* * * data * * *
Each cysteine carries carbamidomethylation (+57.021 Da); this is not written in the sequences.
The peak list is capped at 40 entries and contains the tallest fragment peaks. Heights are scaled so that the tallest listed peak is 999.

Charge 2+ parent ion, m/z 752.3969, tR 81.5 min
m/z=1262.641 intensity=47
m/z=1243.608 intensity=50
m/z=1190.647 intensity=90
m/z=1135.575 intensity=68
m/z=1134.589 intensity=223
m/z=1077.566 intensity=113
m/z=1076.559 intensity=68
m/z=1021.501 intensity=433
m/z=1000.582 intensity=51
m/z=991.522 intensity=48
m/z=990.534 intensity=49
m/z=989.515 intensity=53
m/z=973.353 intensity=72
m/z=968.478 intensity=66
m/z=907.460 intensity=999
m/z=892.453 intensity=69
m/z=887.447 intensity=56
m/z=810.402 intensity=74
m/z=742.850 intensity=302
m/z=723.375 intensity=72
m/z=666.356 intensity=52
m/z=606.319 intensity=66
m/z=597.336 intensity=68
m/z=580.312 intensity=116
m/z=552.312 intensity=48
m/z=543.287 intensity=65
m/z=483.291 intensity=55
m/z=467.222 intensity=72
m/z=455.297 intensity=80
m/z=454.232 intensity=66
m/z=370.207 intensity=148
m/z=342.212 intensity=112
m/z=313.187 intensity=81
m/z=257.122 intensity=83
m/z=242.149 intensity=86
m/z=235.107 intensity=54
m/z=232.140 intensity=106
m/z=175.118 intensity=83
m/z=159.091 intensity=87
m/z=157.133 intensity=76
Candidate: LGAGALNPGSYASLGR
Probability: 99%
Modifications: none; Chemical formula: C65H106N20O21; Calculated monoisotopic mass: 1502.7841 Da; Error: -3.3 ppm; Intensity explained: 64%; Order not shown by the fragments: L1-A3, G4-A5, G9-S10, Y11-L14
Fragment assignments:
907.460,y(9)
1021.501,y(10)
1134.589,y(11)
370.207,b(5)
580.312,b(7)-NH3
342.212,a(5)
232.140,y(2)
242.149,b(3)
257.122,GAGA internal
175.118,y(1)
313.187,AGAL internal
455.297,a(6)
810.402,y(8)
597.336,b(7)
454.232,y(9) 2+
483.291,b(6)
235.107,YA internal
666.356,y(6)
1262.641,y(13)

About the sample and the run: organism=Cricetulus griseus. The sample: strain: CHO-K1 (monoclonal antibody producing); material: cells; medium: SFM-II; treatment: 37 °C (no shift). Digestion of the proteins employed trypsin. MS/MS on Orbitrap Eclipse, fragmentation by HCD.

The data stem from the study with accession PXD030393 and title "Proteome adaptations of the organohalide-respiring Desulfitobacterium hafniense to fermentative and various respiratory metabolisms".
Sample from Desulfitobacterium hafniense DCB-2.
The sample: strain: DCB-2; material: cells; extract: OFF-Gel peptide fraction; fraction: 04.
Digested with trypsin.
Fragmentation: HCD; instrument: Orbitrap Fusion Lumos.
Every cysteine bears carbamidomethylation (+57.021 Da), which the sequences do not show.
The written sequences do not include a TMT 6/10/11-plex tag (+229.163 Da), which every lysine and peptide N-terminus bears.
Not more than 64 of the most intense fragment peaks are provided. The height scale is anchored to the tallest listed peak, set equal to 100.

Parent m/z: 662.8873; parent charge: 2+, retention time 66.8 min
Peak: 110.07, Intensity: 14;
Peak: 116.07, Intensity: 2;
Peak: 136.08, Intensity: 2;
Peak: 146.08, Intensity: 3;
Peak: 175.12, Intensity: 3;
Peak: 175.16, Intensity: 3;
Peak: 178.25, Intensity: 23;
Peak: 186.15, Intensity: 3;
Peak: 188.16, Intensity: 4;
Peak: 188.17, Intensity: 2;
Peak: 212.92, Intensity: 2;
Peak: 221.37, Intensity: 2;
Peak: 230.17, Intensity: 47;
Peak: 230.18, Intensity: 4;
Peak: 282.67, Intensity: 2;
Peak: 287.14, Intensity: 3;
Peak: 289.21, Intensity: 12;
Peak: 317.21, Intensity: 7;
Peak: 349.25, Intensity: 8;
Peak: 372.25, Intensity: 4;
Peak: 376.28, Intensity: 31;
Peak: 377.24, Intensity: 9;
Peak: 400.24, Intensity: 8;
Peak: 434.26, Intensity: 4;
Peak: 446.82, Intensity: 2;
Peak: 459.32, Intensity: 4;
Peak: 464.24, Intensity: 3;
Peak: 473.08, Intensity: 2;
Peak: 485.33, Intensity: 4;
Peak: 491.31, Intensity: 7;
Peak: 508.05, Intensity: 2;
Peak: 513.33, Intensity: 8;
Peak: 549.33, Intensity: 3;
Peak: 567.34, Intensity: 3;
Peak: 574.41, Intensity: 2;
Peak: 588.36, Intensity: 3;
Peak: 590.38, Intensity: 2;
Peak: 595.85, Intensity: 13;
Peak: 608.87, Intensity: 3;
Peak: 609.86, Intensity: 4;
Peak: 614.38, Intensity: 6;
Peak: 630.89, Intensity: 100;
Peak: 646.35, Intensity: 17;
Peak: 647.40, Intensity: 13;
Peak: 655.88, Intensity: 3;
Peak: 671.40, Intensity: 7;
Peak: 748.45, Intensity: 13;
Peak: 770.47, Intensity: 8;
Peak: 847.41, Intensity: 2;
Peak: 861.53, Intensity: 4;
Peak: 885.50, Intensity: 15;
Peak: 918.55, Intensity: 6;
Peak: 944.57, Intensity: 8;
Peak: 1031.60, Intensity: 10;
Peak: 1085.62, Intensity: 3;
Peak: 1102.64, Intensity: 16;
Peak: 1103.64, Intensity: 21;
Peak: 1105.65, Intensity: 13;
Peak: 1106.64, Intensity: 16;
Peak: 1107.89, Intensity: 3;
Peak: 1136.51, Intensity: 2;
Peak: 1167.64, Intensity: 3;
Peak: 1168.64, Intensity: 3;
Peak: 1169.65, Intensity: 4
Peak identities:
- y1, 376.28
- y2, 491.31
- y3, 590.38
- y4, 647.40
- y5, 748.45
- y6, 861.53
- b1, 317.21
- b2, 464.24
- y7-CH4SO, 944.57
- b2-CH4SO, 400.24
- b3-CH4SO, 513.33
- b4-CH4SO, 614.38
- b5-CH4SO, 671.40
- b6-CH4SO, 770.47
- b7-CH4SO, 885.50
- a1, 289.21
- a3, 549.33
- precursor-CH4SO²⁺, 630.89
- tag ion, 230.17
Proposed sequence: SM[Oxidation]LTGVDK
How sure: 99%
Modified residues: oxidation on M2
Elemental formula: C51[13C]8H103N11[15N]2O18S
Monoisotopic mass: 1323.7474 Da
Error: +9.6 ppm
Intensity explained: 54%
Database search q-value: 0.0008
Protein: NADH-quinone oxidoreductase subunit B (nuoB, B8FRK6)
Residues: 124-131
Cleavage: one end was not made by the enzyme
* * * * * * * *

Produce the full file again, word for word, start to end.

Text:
Each cysteine carries carbamidomethylation (+57.021 Da); this is not written in the sequences.
The peak list is capped at 40 entries and contains the tallest fragment peaks. Heights are scaled so that the tallest listed peak is 999.

Charge 2+ parent ion, m/z 752.3969, tR 81.5 min
m/z=1262.641 intensity=47
m/z=1243.608 intensity=50
m/z=1190.647 intensity=90
m/z=1135.575 intensity=68
m/z=1134.589 intensity=223
m/z=1077.566 intensity=113
m/z=1076.559 intensity=68
m/z=1021.501 intensity=433
m/z=1000.582 intensity=51
m/z=991.522 intensity=48
m/z=990.534 intensity=49
m/z=989.515 intensity=53
m/z=973.353 intensity=72
m/z=968.478 intensity=66
m/z=907.460 intensity=999
m/z=892.453 intensity=69
m/z=887.447 intensity=56
m/z=810.402 intensity=74
m/z=742.850 intensity=302
m/z=723.375 intensity=72
m/z=666.356 intensity=52
m/z=606.319 intensity=66
m/z=597.336 intensity=68
m/z=580.312 intensity=116
m/z=552.312 intensity=48
m/z=543.287 intensity=65
m/z=483.291 intensity=55
m/z=467.222 intensity=72
m/z=455.297 intensity=80
m/z=454.232 intensity=66
m/z=370.207 intensity=148
m/z=342.212 intensity=112
m/z=313.187 intensity=81
m/z=257.122 intensity=83
m/z=242.149 intensity=86
m/z=235.107 intensity=54
m/z=232.140 intensity=106
m/z=175.118 intensity=83
m/z=159.091 intensity=87
m/z=157.133 intensity=76
Candidate: LGAGALNPGSYASLGR
Probability: 99%
Modifications: none; Chemical formula: C65H106N20O21; Calculated monoisotopic mass: 1502.7841 Da; Error: -3.3 ppm; Intensity explained: 64%; Order not shown by the fragments: L1-A3, G4-A5, G9-S10, Y11-L14
Fragment assignments:
907.460,y(9)
1021.501,y(10)
1134.589,y(11)
370.207,b(5)
580.312,b(7)-NH3
342.212,a(5)
232.140,y(2)
242.149,b(3)
257.122,GAGA internal
175.118,y(1)
313.187,AGAL internal
455.297,a(6)
810.402,y(8)
597.336,b(7)
454.232,y(9) 2+
483.291,b(6)
235.107,YA internal
666.356,y(6)
1262.641,y(13)

About the sample and the run: organism=Cricetulus griseus. The sample: strain: CHO-K1 (monoclonal antibody producing); material: cells; medium: SFM-II; treatment: 37 °C (no shift). Digestion of the proteins employed trypsin. MS/MS on Orbitrap Eclipse, fragmentation by HCD.

The data stem from the study with accession PXD030393 and title "Proteome adaptations of the organohalide-respiring Desulfitobacterium hafniense to fermentative and various respiratory metabolisms".
Sample from Desulfitobacterium hafniense DCB-2.
The sample: strain: DCB-2; material: cells; extract: OFF-Gel peptide fraction; fraction: 04.
Digested with trypsin.
Fragmentation: HCD; instrument: Orbitrap Fusion Lumos.
Every cysteine bears carbamidomethylation (+57.021 Da), which the sequences do not show.
The written sequences do not include a TMT 6/10/11-plex tag (+229.163 Da), which every lysine and peptide N-terminus bears.
Not more than 64 of the most intense fragment peaks are provided. The height scale is anchored to the tallest listed peak, set equal to 100.

Parent m/z: 662.8873; parent charge: 2+, retention time 66.8 min
Peak: 110.07, Intensity: 14;
Peak: 116.07, Intensity: 2;
Peak: 136.08, Intensity: 2;
Peak: 146.08, Intensity: 3;
Peak: 175.12, Intensity: 3;
Peak: 175.16, Intensity: 3;
Peak: 178.25, Intensity: 23;
Peak: 186.15, Intensity: 3;
Peak: 188.16, Intensity: 4;
Peak: 188.17, Intensity: 2;
Peak: 212.92, Intensity: 2;
Peak: 221.37, Intensity: 2;
Peak: 230.17, Intensity: 47;
Peak: 230.18, Intensity: 4;
Peak: 282.67, Intensity: 2;
Peak: 287.14, Intensity: 3;
Peak: 289.21, Intensity: 12;
Peak: 317.21, Intensity: 7;
Peak: 349.25, Intensity: 8;
Peak: 372.25, Intensity: 4;
Peak: 376.28, Intensity: 31;
Peak: 377.24, Intensity: 9;
Peak: 400.24, Intensity: 8;
Peak: 434.26, Intensity: 4;
Peak: 446.82, Intensity: 2;
Peak: 459.32, Intensity: 4;
Peak: 464.24, Intensity: 3;
Peak: 473.08, Intensity: 2;
Peak: 485.33, Intensity: 4;
Peak: 491.31, Intensity: 7;
Peak: 508.05, Intensity: 2;
Peak: 513.33, Intensity: 8;
Peak: 549.33, Intensity: 3;
Peak: 567.34, Intensity: 3;
Peak: 574.41, Intensity: 2;
Peak: 588.36, Intensity: 3;
Peak: 590.38, Intensity: 2;
Peak: 595.85, Intensity: 13;
Peak: 608.87, Intensity: 3;
Peak: 609.86, Intensity: 4;
Peak: 614.38, Intensity: 6;
Peak: 630.89, Intensity: 100;
Peak: 646.35, Intensity: 17;
Peak: 647.40, Intensity: 13;
Peak: 655.88, Intensity: 3;
Peak: 671.40, Intensity: 7;
Peak: 748.45, Intensity: 13;
Peak: 770.47, Intensity: 8;
Peak: 847.41, Intensity: 2;
Peak: 861.53, Intensity: 4;
Peak: 885.50, Intensity: 15;
Peak: 918.55, Intensity: 6;
Peak: 944.57, Intensity: 8;
Peak: 1031.60, Intensity: 10;
Peak: 1085.62, Intensity: 3;
Peak: 1102.64, Intensity: 16;
Peak: 1103.64, Intensity: 21;
Peak: 1105.65, Intensity: 13;
Peak: 1106.64, Intensity: 16;
Peak: 1107.89, Intensity: 3;
Peak: 1136.51, Intensity: 2;
Peak: 1167.64, Intensity: 3;
Peak: 1168.64, Intensity: 3;
Peak: 1169.65, Intensity: 4
Peak identities:
- y1, 376.28
- y2, 491.31
- y3, 590.38
- y4, 647.40
- y5, 748.45
- y6, 861.53
- b1, 317.21
- b2, 464.24
- y7-CH4SO, 944.57
- b2-CH4SO, 400.24
- b3-CH4SO, 513.33
- b4-CH4SO, 614.38
- b5-CH4SO, 671.40
- b6-CH4SO, 770.47
- b7-CH4SO, 885.50
- a1, 289.21
- a3, 549.33
- precursor-CH4SO²⁺, 630.89
- tag ion, 230.17
Proposed sequence: SM[Oxidation]LTGVDK
How sure: 99%
Modified residues: oxidation on M2
Elemental formula: C51[13C]8H103N11[15N]2O18S
Monoisotopic mass: 1323.7474 Da
Error: +9.6 ppm
Intensity explained: 54%
Database search q-value: 0.0008
Protein: NADH-quinone oxidoreductase subunit B (nuoB, B8FRK6)
Residues: 124-131
Cleavage: one end was not made by the enzyme